Queens legislators and Gov. David Paterson are calling on President Barack Obama to send federal disaster aid to the borough in the wake of last month’s tornado that caused more than $27 million in damage to the city, according to a preliminary federal report.
But before being able to send money to Queens, the president would have to designate the city a federal disaster area.
“This was a true disaster that no city or family should be expected to weather alone,” U.S. Rep. Anthony Weiner (D-Forest Hills) said. “This designation will leverage help from the federal government and it is vital.”
Weiner and fellow U.S. Reps. Joseph Crowley (D-Jackson Heights) and Michael McMahon (D-Staten Island) sent a letter to Obama Saturday asking him for the federal aid. Paterson on Friday announced he would seek help from the federal government after a preliminary report issued by federal inspectors found the Sept. 16 storm caused more than $27 million in damages, $17.2 million of which was in Queens, including the complete destruction of four homes and major damage to at least 89 residential houses and apartments. Investigators had to find at least $23 million in damages for the city to be able to receive federal funds.
“The storm struck New York City with a vengeance, cutting-off electric power in thousands of homes and businesses, disrupting travel for thousands and causing extensive property damage and, tragically, the loss of one life,” Paterson said. “I have worked closely with Mayor Michael Bloomberg, who told me that the city has not seen storm damage of this magnitude since Hurricane Gloria in 1985. New Yorkers need help from Washington in recovering from this devastating storm.”
Last months’ tornado ripped through Forest Hills, Rego Park, Maspeth, Middle Village, Flushing and Bayside. In a matter of minutes, the storm that packed 125 mph winds brought down more than 1,000 trees in Queens, many of which fell onto homes and crashed onto cars. Aline Levakis, 30, of Mechanicsburg, Pa., died in the storm after her car was struck by a tree on the side of the Grand Central Parkway near Jewel Avenue, according to police.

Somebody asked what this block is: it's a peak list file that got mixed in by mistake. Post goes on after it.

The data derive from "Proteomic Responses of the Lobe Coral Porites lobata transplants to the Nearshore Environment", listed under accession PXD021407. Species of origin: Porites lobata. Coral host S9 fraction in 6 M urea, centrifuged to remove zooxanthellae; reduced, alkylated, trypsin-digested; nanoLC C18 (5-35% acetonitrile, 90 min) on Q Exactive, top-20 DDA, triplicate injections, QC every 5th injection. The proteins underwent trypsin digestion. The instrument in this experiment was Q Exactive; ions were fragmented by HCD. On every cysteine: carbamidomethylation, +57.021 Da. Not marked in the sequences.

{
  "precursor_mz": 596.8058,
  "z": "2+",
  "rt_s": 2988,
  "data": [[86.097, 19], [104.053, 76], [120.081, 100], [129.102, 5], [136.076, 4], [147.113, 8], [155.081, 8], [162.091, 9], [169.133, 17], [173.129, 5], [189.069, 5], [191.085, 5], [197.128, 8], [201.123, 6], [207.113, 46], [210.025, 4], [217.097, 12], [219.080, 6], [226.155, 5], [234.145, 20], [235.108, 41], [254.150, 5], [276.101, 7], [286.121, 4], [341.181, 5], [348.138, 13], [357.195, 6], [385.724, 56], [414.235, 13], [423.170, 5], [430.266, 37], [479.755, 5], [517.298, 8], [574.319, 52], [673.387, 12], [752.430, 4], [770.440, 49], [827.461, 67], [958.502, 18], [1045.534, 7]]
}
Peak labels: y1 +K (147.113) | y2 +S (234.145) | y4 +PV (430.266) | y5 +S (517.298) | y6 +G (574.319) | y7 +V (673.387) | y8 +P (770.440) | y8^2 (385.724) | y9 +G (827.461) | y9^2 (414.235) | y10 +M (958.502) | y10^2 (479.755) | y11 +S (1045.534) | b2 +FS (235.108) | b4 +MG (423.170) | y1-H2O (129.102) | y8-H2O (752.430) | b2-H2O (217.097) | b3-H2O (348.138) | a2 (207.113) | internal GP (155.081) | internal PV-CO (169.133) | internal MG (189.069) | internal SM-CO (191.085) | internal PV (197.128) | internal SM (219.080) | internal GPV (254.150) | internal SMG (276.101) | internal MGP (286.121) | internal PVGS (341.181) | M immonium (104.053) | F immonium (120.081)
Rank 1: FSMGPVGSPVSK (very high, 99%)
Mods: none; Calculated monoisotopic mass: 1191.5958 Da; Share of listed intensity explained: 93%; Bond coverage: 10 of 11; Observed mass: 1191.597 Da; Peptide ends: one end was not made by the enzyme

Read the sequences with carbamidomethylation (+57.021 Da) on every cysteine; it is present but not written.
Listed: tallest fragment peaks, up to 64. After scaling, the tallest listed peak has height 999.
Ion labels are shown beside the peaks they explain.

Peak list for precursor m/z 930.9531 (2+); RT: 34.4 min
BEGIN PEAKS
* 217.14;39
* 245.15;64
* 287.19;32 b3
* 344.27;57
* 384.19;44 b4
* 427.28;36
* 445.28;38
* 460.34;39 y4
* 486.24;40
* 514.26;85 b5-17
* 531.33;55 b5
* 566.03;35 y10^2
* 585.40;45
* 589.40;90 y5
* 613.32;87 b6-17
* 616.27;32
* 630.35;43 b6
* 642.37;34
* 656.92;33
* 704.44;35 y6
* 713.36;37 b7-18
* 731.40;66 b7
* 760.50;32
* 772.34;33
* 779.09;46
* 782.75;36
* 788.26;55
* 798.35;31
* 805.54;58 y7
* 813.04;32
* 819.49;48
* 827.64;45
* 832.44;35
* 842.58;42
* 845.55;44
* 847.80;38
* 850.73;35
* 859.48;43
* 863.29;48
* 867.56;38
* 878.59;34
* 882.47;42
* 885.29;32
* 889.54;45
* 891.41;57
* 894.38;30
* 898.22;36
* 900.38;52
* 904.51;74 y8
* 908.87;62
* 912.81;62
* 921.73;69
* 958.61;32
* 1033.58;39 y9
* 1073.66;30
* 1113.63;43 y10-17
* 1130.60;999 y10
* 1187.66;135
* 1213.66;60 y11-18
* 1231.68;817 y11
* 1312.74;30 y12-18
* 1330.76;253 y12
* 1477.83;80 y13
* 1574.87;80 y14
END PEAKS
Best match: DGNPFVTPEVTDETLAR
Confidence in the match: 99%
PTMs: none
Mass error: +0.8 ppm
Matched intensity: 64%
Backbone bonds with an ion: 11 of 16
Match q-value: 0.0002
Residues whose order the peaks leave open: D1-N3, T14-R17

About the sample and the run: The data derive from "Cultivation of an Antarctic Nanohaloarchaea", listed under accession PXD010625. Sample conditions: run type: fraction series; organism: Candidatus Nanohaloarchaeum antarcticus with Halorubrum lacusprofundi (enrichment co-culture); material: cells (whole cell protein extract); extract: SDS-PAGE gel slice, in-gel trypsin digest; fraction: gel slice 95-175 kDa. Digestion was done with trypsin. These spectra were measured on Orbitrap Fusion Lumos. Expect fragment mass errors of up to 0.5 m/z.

As many as 45,000 people were left without power in the five boroughs, with most of them in Queens, according to federal and state officials.
“The devastating storms that hit our city last month not only caused millions of dollars in damages, but also placed an incredible burden on the city, as well as residents and business owners,” Crowley said.
Paterson is asking for funds from the Federal Emergency Management Association’s individual assistance programs, which would provide disaster housing and rental assistance and other items such as clothing. Funds from the program would help people with disaster-related medical costs, unemployment assistance, crisis counseling and low-interest loans.
Reach reporter Anna Gustafson by e-mail at agustafson
©2010 Community News Group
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